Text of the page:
And here is what it looks like when you have it all put together.

    I had decided to go with a combo muzzle compensator/flash hider from 2A Armaments, also made of titanium (weighing in at 1.7 ounces), but could not get the timing correct with the included crush washer. I have ordered a shim set and should soon have it attached. Yes, I do have the silver color because I didn't realize that 2A Armaments also made a black model. Nothing that some high temperature black paint won't fix.

    Finally, I installed the bolt and charging handle. For the bolt carrier group, I went with the KAK LR-308 BCG with a double ejector. I originally was going to use an black melonited Aero Precision BCG, but the KAK was only a few dollars more and had the double ejector. Since I had read of people having problems with ejection of the cartridges, it seemed a no brainer to get the KAK product.

    The charging handle I wound up using was the Radian Raptor charging handle for the AR 10. This is a fully ambidextrous handle with extended "wings" that give a better grip on the handle, especially when using a scope. I have a similar handle on an AR-15 and have really liked it.


    Finally, for sights, I switched a Burris AC 332 that I was using on an AR 15 rifle to this rifle. It is a low power (3x) scope with an illuminated bullet drop compensator reticle with a large "donut" for quick shots. It has has a reputation for it ruggedness and durability, even being referred to as the poor man's ACOG. Although not forward of the action as Cooper recommended for his Scout Rifle, I think it meets the spirit of his requirements: a low power scope that was quick for alignment and shooting. 

    So, let's talk weight. My goal was a sub-6 lbs. without the scope and sling, and sub-7 lbs. with the scope and sling added. Prior to adding the scope, the completed rifle was 6 lbs. 2 oz. according to my scale, and jumped to 7 lbs. 3 oz. with the scope attached. So I came in a little over my goal. I could probably have met my goal if I had gone with the pencil profile barrel. I could have also met my goal using a titanium BCG. However, unlike other titanium products which were reasonable priced compared to other similar products, a titanium BCG is at least twice as expensive as a steel BCG. Nevertheless, it is still very lightweight compared to standard AR 308 rifles, and lighter than my bolt-action .308 I've used for hunting in the past.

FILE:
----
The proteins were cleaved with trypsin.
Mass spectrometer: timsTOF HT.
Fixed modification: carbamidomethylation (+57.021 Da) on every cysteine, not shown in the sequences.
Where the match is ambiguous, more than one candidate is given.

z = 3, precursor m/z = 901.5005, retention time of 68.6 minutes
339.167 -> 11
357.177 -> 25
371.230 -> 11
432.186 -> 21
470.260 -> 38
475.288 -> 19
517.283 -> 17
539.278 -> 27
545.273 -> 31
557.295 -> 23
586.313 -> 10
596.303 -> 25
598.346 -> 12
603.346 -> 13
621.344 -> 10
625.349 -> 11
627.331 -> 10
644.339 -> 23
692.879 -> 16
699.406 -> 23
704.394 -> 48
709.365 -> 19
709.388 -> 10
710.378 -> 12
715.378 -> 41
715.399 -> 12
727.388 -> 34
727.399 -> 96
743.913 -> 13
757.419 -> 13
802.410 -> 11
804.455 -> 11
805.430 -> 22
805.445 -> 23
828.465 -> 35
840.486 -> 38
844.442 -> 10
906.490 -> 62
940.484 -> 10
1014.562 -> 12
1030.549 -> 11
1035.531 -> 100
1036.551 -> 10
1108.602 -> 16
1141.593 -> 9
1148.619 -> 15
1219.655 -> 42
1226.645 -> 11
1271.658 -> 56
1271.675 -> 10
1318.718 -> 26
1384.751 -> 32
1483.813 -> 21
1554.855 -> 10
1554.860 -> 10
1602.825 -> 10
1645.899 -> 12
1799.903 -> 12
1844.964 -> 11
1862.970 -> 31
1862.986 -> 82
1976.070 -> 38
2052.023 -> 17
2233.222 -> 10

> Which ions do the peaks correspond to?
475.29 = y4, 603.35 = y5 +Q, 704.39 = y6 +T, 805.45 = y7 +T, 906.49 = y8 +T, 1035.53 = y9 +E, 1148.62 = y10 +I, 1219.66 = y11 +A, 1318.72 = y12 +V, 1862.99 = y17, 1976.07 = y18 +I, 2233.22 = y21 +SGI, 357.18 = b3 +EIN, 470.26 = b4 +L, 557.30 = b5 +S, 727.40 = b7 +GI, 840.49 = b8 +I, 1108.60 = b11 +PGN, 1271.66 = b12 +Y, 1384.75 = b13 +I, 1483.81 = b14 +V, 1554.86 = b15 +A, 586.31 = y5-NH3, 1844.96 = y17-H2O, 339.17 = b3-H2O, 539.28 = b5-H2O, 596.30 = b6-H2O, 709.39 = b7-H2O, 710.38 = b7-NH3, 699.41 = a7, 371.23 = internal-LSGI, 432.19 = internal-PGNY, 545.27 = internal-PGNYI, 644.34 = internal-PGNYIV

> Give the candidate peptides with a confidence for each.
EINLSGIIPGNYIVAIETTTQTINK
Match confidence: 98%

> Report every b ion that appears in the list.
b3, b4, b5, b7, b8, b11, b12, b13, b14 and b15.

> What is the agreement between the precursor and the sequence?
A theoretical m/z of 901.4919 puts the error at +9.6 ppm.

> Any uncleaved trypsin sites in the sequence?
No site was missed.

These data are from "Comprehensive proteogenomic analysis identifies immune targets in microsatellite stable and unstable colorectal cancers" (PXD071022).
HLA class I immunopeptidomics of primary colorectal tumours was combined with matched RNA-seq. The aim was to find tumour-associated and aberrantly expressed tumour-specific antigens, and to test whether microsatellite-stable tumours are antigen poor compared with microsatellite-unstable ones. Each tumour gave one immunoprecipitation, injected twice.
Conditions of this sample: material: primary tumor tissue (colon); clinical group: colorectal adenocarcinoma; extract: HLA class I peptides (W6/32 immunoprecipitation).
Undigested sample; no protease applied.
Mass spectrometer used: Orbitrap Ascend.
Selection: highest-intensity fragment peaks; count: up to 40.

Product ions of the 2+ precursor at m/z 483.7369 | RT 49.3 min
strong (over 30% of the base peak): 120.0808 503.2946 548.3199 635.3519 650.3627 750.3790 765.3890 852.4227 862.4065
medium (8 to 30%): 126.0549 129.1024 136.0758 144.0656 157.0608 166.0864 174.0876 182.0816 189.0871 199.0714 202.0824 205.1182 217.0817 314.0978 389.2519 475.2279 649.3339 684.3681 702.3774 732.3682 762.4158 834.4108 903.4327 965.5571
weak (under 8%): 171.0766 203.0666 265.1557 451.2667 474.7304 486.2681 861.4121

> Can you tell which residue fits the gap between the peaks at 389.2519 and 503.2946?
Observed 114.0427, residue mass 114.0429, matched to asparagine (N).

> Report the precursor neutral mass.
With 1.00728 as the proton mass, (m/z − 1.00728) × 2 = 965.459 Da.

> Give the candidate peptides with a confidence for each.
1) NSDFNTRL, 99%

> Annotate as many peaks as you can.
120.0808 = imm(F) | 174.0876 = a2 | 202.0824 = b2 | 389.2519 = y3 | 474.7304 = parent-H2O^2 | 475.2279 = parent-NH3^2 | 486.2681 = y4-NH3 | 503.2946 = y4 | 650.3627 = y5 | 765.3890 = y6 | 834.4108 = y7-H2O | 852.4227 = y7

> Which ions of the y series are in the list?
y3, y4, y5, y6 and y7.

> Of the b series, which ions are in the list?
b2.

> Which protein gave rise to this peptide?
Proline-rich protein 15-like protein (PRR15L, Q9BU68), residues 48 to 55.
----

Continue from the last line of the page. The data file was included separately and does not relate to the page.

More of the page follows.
The balance of the weapon was very good. With the lighter barrel and handguard, the balance point is at the rear of the magazine well which makes for a very quick and handy rifle. I was very pleased, in fact, on how the rifle felt in the hand.

    The shorter 16-inch barrel also contributed to how quick and handy the rifle felt. This would definitely be a good rifle for hunting in dense brush or woods, or for using for self-defense in the confines of a house.

    Finally, I was able to take the weapon out for a quick function check. I took along some 7.62x51 ammo from Tula (steel cased), Pakistani surplus ammo, and military ball produced by Prvi Partizan (PPU). 

    I started with the PPU ammo, loading a single round in the magazine. My intent with this was simply to see if the gas system worked and if the bolt would lock back on the empty magazine. This worked fine. I then loaded up the magazine with a multiple rounds and it still functioned flawlessly. 

    I switched to the Pakistani military surplus, and it also ran without problems.

    Finally, I tried the Tula steel cased ammo, and had a stuck case on my 9th round. This wasn't exactly unexpected since my AR-15 also won't reliably run steel cased ammo. It mostly has to do with the expansion/contraction characteristics of steel versus brass. Steel won't contract as rapidly as brass after the bullet is fired, and so it has a tendency to grab against the chamber wall. In any event, I hadn't brought out a cleaning rod, so that ended my shooting. After I got back home, I put together a brass cleaning rod and, using a small hammer, was able to dislodge the case after a few taps.

    I will, of course, be running more ammo through it--I still have to sight it in--but I was pleased with how it worked even if it choked up on the steel cased ammo.

    One of the more surprising things to me was the low felt recoil. On my first shot, I caught myself pushing the rifle barrel down before pulling the trigger and actually hunching up a bit because I really believed that the light weight and lack of padding on the stock was going to make the rifle kick like the proverbial mule. So, after calming myself so I didn't anticipate the recoil, I made that first pull of the trigger and was surprised to find that the kick was about the same as an AKM shooting 7.62x39. I think it was because of the strong buffer spring slowing down the recoil impulse. In any event, because of the low recoil, I am wondering whether to use the muzzle compensator or just attach a simple flash hider or thread protector. 

    In addition to adding a muzzle device, I have a few odds and ends before I can say the rifle is complete. The handguard is very shiny, so I have ordered a section of Gunskins in A-TAK AUX pattern to cover the handguard to both dull it and camouflage it. Finally, I will need to add a sling attachment point to the front of the handguard. I haven't decided whether to add a weapon light, but I'm leaning against it. 

    So, in conclusion, I am so far very pleased with the rifle, its ergonomics, and handling. I'm looking forward to sighting in the weapon and giving it more of a workout. I can easily see using this rifle for hunting and plinking and self-defense--in other words, the "all purpose" rifle.